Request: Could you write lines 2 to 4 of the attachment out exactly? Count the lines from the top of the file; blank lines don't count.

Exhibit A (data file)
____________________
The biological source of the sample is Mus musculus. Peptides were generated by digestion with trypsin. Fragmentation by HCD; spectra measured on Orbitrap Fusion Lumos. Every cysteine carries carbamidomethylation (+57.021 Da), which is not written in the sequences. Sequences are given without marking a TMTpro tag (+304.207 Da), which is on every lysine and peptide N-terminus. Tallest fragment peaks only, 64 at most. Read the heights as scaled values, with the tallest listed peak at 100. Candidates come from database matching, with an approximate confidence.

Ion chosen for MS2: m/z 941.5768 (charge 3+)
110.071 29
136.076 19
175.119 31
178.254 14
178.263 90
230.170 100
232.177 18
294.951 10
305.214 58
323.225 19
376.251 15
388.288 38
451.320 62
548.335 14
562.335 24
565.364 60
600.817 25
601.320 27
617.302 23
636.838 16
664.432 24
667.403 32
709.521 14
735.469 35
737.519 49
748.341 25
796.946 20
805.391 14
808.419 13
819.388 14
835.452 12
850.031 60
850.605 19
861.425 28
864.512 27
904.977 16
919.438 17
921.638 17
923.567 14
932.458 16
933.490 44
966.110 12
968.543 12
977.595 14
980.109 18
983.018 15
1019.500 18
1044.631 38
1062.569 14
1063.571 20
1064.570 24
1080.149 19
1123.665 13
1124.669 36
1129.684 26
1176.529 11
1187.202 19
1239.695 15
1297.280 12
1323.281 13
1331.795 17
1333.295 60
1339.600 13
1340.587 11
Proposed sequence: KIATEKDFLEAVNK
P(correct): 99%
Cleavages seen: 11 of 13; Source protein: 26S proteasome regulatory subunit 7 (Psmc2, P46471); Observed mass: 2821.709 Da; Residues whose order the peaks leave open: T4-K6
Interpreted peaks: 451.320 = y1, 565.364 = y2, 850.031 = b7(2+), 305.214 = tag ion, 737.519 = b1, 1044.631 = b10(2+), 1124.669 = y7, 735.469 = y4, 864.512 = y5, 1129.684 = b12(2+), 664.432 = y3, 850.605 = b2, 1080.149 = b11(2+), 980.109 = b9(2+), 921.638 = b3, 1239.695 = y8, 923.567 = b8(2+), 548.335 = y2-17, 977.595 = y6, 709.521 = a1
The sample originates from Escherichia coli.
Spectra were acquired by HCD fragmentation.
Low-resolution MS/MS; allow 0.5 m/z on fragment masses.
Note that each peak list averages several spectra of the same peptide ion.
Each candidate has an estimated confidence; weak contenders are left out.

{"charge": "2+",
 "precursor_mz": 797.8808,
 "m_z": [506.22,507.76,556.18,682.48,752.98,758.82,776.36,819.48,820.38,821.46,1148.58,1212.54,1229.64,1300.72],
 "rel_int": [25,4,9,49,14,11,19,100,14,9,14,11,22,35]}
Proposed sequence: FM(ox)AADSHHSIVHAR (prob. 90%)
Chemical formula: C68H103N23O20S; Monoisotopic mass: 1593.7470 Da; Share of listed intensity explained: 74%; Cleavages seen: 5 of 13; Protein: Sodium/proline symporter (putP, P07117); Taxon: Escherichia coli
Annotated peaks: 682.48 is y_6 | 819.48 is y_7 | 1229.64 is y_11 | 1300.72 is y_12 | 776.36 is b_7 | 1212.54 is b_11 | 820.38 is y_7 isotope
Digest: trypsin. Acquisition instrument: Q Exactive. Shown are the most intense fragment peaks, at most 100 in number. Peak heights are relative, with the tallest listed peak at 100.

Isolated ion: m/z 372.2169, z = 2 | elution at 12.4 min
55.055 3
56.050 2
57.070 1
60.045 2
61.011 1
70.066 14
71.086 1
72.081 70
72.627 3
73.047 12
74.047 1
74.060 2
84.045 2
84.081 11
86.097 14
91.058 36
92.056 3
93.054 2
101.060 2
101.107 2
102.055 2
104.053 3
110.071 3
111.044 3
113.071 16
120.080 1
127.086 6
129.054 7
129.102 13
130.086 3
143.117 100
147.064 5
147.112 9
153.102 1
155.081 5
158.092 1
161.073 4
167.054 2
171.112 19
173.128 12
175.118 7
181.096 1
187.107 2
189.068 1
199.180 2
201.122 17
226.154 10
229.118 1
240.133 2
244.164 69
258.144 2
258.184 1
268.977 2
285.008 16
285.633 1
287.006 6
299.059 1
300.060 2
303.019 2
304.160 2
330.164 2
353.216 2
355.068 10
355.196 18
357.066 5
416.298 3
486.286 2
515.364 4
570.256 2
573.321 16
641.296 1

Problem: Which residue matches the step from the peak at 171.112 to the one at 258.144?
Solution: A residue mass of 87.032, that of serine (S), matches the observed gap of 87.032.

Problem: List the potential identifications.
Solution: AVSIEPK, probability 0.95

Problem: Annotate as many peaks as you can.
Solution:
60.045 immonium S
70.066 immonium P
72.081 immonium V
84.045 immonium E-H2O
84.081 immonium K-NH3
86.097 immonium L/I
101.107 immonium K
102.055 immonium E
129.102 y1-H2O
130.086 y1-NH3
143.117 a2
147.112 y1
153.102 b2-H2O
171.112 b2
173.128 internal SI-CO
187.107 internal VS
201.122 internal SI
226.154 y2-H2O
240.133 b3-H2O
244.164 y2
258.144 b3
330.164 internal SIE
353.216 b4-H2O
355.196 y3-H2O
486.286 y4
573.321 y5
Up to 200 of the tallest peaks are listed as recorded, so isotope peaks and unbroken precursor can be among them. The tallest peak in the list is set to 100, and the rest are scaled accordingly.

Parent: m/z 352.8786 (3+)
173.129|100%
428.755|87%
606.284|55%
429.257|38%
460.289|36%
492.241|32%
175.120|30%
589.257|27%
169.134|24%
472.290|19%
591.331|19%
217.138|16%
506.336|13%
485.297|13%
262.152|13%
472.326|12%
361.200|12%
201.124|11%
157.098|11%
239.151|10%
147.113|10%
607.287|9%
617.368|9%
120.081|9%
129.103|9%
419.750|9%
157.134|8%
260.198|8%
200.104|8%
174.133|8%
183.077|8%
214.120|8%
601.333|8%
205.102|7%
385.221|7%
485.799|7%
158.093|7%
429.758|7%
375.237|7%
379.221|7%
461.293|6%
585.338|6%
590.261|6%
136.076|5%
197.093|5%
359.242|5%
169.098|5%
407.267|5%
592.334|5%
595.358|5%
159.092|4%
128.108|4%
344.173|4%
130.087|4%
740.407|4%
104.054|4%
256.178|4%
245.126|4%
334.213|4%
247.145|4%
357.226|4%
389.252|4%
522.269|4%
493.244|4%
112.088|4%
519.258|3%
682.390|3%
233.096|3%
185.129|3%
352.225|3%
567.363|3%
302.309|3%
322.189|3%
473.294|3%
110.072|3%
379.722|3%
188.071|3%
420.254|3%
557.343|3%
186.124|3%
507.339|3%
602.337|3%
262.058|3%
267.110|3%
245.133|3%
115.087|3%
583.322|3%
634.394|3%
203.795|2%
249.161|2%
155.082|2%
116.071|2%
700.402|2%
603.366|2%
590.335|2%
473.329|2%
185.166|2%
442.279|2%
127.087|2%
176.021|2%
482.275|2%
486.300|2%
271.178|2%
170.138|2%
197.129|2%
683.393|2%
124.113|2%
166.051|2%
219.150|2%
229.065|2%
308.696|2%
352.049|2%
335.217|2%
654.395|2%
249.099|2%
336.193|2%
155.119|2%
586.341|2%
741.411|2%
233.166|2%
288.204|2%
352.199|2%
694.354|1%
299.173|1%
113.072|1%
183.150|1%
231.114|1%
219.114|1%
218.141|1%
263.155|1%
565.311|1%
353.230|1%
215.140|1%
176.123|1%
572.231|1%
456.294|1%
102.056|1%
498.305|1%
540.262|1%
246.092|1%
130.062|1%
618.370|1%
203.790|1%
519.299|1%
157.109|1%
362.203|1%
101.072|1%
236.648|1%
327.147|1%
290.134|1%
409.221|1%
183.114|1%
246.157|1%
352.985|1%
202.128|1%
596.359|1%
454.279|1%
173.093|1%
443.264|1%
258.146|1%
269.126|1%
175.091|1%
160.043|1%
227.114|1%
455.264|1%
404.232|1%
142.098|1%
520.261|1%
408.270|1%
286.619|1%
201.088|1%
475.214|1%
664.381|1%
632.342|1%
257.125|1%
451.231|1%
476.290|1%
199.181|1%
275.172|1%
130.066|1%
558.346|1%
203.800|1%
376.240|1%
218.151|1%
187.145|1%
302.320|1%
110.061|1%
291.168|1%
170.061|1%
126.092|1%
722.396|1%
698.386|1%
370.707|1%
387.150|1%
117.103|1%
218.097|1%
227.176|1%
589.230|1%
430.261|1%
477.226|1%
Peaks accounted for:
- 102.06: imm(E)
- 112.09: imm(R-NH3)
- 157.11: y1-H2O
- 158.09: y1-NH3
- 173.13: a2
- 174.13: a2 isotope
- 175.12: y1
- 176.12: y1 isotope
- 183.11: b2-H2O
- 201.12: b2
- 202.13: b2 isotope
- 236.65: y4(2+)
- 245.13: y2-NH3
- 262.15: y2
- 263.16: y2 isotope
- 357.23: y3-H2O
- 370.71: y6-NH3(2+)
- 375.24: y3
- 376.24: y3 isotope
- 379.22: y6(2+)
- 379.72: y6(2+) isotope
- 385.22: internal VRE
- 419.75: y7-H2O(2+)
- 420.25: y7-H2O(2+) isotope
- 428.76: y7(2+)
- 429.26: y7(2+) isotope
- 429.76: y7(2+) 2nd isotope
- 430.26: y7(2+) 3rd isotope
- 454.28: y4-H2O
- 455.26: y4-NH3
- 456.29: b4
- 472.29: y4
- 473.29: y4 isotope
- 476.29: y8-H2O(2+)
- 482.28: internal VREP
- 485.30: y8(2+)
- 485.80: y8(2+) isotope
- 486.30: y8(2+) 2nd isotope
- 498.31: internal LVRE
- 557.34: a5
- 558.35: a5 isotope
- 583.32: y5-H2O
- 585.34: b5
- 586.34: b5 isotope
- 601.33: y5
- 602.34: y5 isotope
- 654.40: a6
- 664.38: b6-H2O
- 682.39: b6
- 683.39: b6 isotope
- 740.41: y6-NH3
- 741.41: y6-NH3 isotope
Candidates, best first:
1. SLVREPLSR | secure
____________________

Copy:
Ion chosen for MS2: m/z 941.5768 (charge 3+)
110.071 29
136.076 19